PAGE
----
Wherever Halloween is celebrated, it brings children dressed as ghosts and ghouls onto the streets on the last night of October. This year, with the US presidential election only days away, it is clear that there are some real zombies abroad in the western world. These are not the children in their scary costumes but the venerable political parties, which are dying but cannot depart this world.
In America the contest for president and control of Congress is between two established parties. But the leadership of the Republicans is so out of touch with its base that it has been taken over by a showman like Donald Trump, while the Democratic Party is losing its soul to become a career path for the Clinton family.
In the UK, the parties of the 20th century are the living dead. Labour saw its membership ebb away as it moved to the centre ground and now it has been taken over by the Far Left under its new leader, the gentleman-activist Jeremy Corbyn, a man of principle with no hope of being prime minister. The Conservatives have lost the pragmatism that made them a natural party of power and have succumbed to the siren song of anti-Europeanism.
As for the socialists on the Continent, they are wilting in the face of the Right and Far Right. France’s president Francois Hollande, with approval ratings of four per cent, according to one poll last month, is being urged to spare his party humiliation by bowing out of the race for a second term next year. In Spain the socialists, whose ascent to power completed the transition from dictatorship to democracy, tried for 10 months to form a government, but have now slunk away to leave the field to the Right.
All these parties still exist, but they are now increasingly the creatures of their leaders. This is not entirely new – Margaret Thatcher moved the British Conservatives sharply to the right, while Tony Blair engineered a move by Labour to the centre. But these were long-term strategies and, in the case of Labour, the work of three successive leaders. Now a party can do a handbrake turn, as Mr Trump has done, turning the Republicans against free trade, while the new British prime minister, Theresa May, overturned more than 30 years of Conservative education policy by announcing the revival of selective state schools – and all without even being elected.
Competence in governing is no longer enough to excite the electorate. There are many reasons for this, foremost the technologies which have undermined the dominance of the old media. This has favoured Mr Trump, who has mastered the art of television and the power of the tweet.
Those less media-savvy than Mr Trump seek to come to office with a laundry list of policy initiatives. But a cynical electorate doubts these promises will ever be implemented. Voters suspect that the margin for manoeuvre of a political leader is vanishingly slight when he or she has to satisfy the bond markets first. The huge cost of campaigns – Hillary Clinton has raised $1.3 billion so far – gnaws away at trust. These sums do not come from the small donations of party members, but from corporations and the super wealthy. In terms of money, lobbyists have replaced the political parties.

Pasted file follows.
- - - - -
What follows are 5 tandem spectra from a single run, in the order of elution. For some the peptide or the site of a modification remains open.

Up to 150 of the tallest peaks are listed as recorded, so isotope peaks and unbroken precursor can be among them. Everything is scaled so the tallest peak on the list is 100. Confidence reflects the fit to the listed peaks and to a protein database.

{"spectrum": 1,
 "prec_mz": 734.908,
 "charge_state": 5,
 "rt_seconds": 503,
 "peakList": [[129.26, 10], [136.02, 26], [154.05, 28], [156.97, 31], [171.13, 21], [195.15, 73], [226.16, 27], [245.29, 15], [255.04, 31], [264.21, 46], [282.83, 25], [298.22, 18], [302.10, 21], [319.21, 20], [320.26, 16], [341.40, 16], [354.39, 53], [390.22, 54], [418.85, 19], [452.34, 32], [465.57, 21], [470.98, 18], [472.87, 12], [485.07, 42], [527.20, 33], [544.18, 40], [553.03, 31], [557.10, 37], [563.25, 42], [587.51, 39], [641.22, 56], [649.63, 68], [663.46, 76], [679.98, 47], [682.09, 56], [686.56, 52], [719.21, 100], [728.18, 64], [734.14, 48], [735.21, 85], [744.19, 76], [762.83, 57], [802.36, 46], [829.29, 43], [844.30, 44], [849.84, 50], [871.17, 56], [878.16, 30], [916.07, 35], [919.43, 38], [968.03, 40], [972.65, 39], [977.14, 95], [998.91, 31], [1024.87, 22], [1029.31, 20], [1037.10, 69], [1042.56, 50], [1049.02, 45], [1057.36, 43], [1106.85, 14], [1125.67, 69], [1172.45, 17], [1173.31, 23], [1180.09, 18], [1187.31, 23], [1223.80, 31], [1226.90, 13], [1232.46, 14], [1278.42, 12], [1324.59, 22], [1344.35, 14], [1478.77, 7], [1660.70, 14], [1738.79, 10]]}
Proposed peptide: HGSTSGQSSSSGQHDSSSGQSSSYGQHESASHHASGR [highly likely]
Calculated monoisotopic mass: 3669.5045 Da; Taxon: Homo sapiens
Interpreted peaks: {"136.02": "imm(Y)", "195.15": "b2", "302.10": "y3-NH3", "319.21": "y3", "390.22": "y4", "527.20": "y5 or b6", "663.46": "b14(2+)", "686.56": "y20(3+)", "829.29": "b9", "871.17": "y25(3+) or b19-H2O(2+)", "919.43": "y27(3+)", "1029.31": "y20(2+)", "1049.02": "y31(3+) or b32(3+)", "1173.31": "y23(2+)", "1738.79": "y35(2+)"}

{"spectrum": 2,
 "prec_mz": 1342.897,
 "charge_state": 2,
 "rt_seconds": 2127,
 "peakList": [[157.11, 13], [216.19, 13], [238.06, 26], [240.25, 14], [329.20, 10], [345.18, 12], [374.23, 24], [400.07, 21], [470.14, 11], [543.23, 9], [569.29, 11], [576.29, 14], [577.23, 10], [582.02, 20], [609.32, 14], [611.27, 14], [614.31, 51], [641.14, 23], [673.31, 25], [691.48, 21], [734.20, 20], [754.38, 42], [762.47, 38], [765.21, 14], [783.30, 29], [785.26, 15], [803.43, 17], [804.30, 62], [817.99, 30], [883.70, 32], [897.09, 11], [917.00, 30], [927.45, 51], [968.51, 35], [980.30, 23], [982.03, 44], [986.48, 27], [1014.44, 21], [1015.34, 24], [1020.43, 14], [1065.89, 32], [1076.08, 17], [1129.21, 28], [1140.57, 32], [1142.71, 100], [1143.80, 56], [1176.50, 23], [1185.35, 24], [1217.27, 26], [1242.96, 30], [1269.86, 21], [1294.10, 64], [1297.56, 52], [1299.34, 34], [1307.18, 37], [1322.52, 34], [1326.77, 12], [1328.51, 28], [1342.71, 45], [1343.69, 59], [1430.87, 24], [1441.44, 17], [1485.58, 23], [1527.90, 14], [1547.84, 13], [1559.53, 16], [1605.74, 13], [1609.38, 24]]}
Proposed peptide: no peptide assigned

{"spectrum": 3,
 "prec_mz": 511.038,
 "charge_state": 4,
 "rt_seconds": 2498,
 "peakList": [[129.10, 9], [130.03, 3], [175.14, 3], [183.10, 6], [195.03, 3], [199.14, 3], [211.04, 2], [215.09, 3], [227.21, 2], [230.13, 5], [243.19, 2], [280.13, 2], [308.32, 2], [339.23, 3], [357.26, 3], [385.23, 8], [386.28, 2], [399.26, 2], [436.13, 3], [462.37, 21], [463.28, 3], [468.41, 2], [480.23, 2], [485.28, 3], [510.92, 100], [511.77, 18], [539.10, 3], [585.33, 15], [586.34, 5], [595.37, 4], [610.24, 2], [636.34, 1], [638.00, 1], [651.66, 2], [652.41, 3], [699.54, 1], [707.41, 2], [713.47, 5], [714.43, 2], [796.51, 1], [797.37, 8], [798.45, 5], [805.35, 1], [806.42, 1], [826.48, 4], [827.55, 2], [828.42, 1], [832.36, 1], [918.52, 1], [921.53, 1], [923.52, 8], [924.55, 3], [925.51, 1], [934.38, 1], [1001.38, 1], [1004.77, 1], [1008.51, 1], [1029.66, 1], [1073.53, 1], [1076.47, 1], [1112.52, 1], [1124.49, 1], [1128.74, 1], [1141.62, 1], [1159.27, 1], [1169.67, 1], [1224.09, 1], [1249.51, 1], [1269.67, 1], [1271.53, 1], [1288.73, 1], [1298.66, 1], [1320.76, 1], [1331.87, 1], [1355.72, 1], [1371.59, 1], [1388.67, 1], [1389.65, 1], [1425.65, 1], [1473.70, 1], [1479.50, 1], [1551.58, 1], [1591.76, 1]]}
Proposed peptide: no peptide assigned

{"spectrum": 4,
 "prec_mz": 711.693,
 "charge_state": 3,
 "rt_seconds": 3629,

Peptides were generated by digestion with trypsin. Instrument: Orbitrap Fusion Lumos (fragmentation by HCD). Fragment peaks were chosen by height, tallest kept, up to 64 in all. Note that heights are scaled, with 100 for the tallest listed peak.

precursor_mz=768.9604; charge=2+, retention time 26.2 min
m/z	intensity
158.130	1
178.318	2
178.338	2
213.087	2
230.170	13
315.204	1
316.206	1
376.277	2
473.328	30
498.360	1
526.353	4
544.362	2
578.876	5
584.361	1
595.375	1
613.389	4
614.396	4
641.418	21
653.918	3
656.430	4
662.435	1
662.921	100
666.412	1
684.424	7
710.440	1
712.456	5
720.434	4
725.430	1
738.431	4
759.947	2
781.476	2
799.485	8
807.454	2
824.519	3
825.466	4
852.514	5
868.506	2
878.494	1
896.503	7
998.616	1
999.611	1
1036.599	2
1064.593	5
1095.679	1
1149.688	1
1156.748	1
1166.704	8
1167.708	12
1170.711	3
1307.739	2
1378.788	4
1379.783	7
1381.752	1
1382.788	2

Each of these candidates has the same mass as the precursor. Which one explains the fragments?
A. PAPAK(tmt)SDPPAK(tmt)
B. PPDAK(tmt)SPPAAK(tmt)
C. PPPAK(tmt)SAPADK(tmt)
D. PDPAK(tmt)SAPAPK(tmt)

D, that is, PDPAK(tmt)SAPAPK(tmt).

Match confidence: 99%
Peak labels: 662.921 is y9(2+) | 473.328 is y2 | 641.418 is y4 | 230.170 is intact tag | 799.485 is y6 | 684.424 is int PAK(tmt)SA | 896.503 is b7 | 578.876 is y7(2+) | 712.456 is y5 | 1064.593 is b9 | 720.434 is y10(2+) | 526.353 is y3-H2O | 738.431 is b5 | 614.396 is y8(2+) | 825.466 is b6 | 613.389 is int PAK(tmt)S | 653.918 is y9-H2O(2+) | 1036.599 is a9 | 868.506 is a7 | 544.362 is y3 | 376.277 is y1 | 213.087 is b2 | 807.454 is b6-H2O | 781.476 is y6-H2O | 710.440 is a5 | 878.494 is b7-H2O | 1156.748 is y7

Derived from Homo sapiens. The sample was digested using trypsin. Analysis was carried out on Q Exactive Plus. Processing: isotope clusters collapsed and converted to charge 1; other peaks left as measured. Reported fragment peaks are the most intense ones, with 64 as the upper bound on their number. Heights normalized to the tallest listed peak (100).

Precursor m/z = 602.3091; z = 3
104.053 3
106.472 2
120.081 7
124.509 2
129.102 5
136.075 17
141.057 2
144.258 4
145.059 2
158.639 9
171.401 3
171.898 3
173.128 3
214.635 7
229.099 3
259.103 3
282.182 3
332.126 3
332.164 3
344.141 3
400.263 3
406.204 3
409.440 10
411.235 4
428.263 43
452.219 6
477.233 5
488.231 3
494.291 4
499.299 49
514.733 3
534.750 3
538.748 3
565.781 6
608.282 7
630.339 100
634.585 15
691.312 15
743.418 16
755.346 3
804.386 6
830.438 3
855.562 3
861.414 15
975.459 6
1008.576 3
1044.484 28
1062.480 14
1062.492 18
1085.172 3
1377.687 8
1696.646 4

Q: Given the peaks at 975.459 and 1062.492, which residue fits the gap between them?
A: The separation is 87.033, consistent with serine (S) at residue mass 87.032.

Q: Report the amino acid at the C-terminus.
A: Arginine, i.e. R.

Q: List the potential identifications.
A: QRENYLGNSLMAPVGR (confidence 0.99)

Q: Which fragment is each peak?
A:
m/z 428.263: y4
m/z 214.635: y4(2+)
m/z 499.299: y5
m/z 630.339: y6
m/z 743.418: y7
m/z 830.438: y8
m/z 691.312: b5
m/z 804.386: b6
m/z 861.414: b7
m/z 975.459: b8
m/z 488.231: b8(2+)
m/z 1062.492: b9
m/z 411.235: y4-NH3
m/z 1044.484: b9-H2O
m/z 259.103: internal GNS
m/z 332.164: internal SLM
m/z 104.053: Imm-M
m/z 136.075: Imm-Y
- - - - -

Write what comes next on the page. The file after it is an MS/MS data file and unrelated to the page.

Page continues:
The result is that it is far easier to hold an audience by creating enemies – Mexicans for Mr Trump, or secularists and the Left in the case of Recep Tayyip Erdogan of Turkey – than by talking policy.
This is not to say that people are no longer political. But they want a sense of authenticity in a politician, someone in touch with the people, not a product of an expensively educated elite. In Scotland, the insurgent Scottish National Party rode this wave to win 56 of 59 seats in parliament. This does not mean that all Scots want independence from the United Kingdom. Far from it: up to one third of SNP voters do not support independence. But they like the party’s tone and the fact that it drove out the Labour old guard.
All this is pleasing to those leaders who have dispensed with liberal democracy. Vladimir Putin said this week: “Elections have ceased to be an instrument of change, and are all about scandals, about blackmail.”
This is not quite true, but the search for authenticity carries the risk of lowering the tone of the debate, with insults directed at immigrants, women and minorities. This is not inevitable – in Scotland the SNP has discovered a progressive and inclusive authenticity thanks to having an enemy – the overbearing English – next door. But in America the tone is ugly.
It is inconceivable that the errors made by Mrs Clinton with her email servers would have dogged a male candidate to the same extent.
The chants of “lock her up” which ring out when her name is mentioned at a Trump rally are now accepted as part of the campaign, just like the balloons at the conventions. Would they ever chant “lock him up” with such relish? Unlikely.
Logically these big parties should split. The Republicans combine three distinct coalitions – big and small business, religious conservatives, and the blue-collar workers who feel washed up by the forces of globalisation. That could make three parties. In Britain the Labour Party is already split into a Centre Left and Far Left.
The problem here is the existing electoral system favours a two-party approach in the US and in UK and strangles new parties at birth. A radical change in electoral law and practice is not usually in the interest of the incumbent, by definition a beneficiary of the status quo.
So even though the time has passed for these mass parties, their structures will live on, pulled hither and yon by the latest leader to catch the mood of the moment. In a word, they will be the undead.
Alan Philps is a commentator on global affairs
On Twitter @aphilps